From Mutya to Beyoncé: who is the best girl band member of all time?

To mark Sugababes’ return, it’s time to rank the 25 greatest female pop-group performers

25. Mollie King

Time has not necessarily been kind to late 00s quintet the Saturdays, a sort of Girls Not Quite Loud Enough. But every solid girl band needs a linchpin, someone with the infectious enthusiasm to sell even the ropiest of singles. Step forward Mollie King.

24. Lisa

Blackpink’s Lisa had her defining moment in this year’s hyper-glossy Kill This Love video, causing havoc in what looks like east London’s Cereal Killer Cafe like a perfectly styled anti-gentrification protester.

23. Heidi Range

Earning her girl band stripes the hard way – she was briefly in Atomic Kitten before, in 2001, Sugababes’ revolving-door recruitment policy let her in – Range was never the most dynamic pop star, favouring chunky highlights and Girl Next Door energy. But give her a middle eight and – briefly – there were few better.

22. Dawn Richard

Sugababes aside, Danity Kane are the messiest of modern-day girl bands, with album campaigns often hampered by lineup changes or, as with 2014’s DK3, physical fights. Amid all that drama sits Dawn Richard, who walks the thin line between “mercurial talent” and “loose cannon” perfectly.

21. Keisha Buchanan

Every girl band needs someone who embodies their unique raison d’etre and during Sugababes’ early career no one quite lived out the trio’s “don’t talk to me” attitude quite like Keisha. Also: can still ad-lib like her life depends on it.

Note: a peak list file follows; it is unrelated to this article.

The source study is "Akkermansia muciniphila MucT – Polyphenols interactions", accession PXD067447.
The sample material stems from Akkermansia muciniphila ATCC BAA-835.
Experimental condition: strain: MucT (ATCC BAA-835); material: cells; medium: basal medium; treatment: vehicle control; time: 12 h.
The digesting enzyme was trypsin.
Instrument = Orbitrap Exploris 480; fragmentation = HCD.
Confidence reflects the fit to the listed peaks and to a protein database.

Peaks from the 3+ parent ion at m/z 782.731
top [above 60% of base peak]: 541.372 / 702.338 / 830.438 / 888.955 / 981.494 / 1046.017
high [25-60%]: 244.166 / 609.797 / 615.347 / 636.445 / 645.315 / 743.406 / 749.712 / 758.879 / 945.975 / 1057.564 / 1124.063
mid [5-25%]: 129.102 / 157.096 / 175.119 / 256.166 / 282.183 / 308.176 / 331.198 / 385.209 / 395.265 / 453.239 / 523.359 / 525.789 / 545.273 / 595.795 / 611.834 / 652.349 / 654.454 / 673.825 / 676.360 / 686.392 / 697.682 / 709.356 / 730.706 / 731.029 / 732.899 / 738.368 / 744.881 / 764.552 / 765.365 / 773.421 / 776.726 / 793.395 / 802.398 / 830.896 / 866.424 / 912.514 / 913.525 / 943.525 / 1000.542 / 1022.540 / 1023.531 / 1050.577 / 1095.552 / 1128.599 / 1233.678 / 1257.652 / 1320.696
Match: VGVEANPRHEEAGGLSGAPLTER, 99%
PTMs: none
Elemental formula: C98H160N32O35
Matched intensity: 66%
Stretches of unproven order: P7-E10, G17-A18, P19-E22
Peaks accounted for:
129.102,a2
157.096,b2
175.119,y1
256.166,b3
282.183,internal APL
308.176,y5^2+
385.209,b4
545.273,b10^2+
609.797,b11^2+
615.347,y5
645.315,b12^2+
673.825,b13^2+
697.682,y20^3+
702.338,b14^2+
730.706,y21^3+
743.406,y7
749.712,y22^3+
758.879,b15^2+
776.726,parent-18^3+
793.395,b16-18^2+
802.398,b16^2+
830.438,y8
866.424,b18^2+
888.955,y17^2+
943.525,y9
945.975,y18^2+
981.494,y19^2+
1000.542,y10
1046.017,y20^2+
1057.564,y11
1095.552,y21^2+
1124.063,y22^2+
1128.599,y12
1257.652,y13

20. Sarah Harding

It is December 2008, Girls Aloud are promoting their single The Loving Kind on GMTV and all is right in the world, when suddenly a sound like a goose passing a jagged boulder unspools from Sarah Harding’s mouth, instantly cementing her status with a bum note so magnificent musicologists are still unpacking it.

19. CL

The best thing about K-pop’s best girl band, 2NE1, CL managed to embody both the group’s hard-edged futuristic playfulness and their vulnerability. Plus, at a 2012 awards show, she performed with a live parrot sitting on her shoulder. A PARROT!

18. Normani

Fifth Harmony had all the chemistry of a Tory party conference, but it was clear almost immediately that one person stood out, with Normani offering up gymnast-level devotion to choreography and the noble girl band art of walking as if you’re the best person on the planet.

17. Nicole Scherzinger

Less a girl band and more a vehicle for Nicole Scherzinger’s impending solo career, the Pussycat Dolls nevertheless still needed to be led, and Scherzinger stepped up to the role with the manic gusto of someone who really, really wanted it.

16. T-Boz

A good girl band needs a good vocal blend, but it also helps if there is a voice that stands out, one that you can easily identify. TLC have that in T-Boz, whose husky, hungover-with-a-hint-of-honey croon works on both the sultry swing of Creep and the cracked vulnerability of Unpretty.